First thing the next morning (okay, 11 am) we had a blackjack lesson, supplied free of charge by the casino. The croupier was entertaining, although by the end of it I was more bemused than I was at the beginning: blackjack is entirely a game of predictable chance, and I couldn’t quite grasp why anyone would want to play it. Learn the percentages and away you go; if you play long enough you’ll make your money back, minus some for the casino and a tip for the croupier.

In the afternoon, we jumped in the car to see the Strip in air conditioned comfort, with the daytime temperature outside still at 39°C. Driving slowly along Las Vegas Boulevard, watching through the windscreen glass as masses of tourists filed into and out of replicas of the Parisian and New York skylines, an Egyptian pyramid and Caesar’s imperial palace, felt oddly like a theme park ride. The tourists were the exhibit, and we were the real tourists. I think it might have had as much to do with a reluctance to get too involved in the whole Vegas experience just yet: the visual, aural and financial assault of the interior of a casino, the heat and the crowds meant that diving in with abandon wasn’t really on the cards just yet, at least in my mind.

We headed perpendicularly away from the Strip on West Flamingo Road to check out the Palms, a self-consciously hip and more restrained (at least architecturally) casino that had been recommended to us by all of the cool young things we’d asked about Vegas. Inside it was far more what you might imagine as a traditional casino: tables for roulette, blackjack, craps and poker dominated, with the slots off to one side. Ringed around one edge were entrances to various bars and clubs (most of which looked to be beyond our dressing-up capabilities, but what the hell: you only live once, and we’d already used up our getting-thrown-out-of-bars bad karma in New Orleans) and we decided to come back later that night.

It was a dark and stormy night when we did head out, with lightning flashes every few minutes. We got a cab (no walking tonight – we’d ironed our T-shirts this time) and sauntered in through the main doors, looking as nonchalant as we could muster. We’d decided to pool $60 for gambling – about £11 each, so not exactly extravangant, but $60 sounds better, right? – and wandered among the tables, looking for somewhere less intimidating than the scrums around the craps and blackjack tables.

We chose roulette. We chose poorly.

The one other guy at the table had a stack of a few hundred dollars’ worth of chips, and he placed group bets on maybe nine numbers at a time. We changed our $60 into chips, and the dealer was merciful enough to give us six $10’s instead of a two-chip Swingers-style stack of $50 and $10.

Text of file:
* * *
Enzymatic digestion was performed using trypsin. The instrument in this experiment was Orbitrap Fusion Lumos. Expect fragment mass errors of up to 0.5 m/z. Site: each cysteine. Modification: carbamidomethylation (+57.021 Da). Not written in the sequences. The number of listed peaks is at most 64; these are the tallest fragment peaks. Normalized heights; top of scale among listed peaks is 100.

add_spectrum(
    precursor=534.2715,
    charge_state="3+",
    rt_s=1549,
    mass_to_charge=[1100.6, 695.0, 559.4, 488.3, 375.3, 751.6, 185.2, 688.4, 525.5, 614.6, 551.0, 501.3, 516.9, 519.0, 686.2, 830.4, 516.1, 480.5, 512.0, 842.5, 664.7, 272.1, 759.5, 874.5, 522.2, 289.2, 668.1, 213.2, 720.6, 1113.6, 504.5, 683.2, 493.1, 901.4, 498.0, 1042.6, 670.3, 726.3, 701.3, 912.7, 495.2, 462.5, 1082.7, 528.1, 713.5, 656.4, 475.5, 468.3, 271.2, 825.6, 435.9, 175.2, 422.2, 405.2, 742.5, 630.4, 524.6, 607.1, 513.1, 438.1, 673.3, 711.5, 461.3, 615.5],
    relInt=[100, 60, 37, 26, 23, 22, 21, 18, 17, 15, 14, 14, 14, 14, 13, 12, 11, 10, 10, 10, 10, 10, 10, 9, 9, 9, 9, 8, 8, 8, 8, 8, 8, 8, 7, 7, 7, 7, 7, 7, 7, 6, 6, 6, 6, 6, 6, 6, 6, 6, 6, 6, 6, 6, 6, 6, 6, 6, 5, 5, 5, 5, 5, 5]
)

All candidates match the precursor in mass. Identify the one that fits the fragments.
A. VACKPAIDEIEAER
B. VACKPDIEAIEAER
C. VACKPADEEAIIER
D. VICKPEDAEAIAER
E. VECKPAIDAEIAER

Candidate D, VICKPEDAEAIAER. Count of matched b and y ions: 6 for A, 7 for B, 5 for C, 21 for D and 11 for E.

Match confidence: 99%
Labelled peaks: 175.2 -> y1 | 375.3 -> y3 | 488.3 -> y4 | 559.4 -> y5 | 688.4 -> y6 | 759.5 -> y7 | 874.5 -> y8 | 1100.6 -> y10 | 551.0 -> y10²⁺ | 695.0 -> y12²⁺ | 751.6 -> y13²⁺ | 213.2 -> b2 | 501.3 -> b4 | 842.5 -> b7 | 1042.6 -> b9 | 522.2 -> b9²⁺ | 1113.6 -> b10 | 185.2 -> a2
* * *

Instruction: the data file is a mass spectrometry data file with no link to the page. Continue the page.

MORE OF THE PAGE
We put a whopping $10 down on ‘Even’ and watched the ball fall into number 27.

“Evens again,” I said.

Odd came up.

“Evens again,” I said. The power of science was on our side.

Odds.

“Screw it,” said Josh and threw down the remaining $30 on ‘Even’.

Odds.

$20 per minute burn rate. We left the table. Gambling is for mugs, kids.

Humbled by roulette and anxious to spend our money on something tangible, we stumped up $10 each to get into ghostbar, a venue so trendy it didn’t need capital letters. We were herded into an elevator with three numbered buttons – 1, 2 and 55 – where the bouncer pressed 55. Stepping out into the bar, it looked like we’d picked the right place:

Vegas Strip from the Palms

That, supposedly, is the most powerful man-made beam of light shining from the top of the Luxor casino on the Strip.

We bought a round of Coronas and squeezed a slice of lime down the neck of each bottle then were made to immediately decant the beer, sans lime, into plastic cups as we walked onto the balcony. The view was good, and the clientele were remarkably chatty. This seemed to be a constant throughout the trip: whether Americans are genuinely friendly, or whether it was intrigue at our trip or nationality I’m not sure, but it did make for a good night, and it was a lot easier to strike up a random conversation that it seems to be in an equivalently hip place in Edinburgh.

This openness of the crowd made me suspect that the cooler than thou, imperiously stylish attitude of ghostbar was just a helpful veneer to generate interest. Just like everything else in Vegas, it’s there to make as much money as possible. If that means admitting three dubiously dressed, patchily sunburnt guys without a mitigating entourage of women on a quiet Wednesday night, that’s what they’d do. This seems to be in contrast to some of Edinburgh’s trendier spots, where the prejudicial entry policies are always in effect. More power to Vegas in that case: I had more fun in ghostbar than I’ve ever had in the Opal Lounge, for example.

We got another taxi home, this being our one and only night of luxury, and crashed.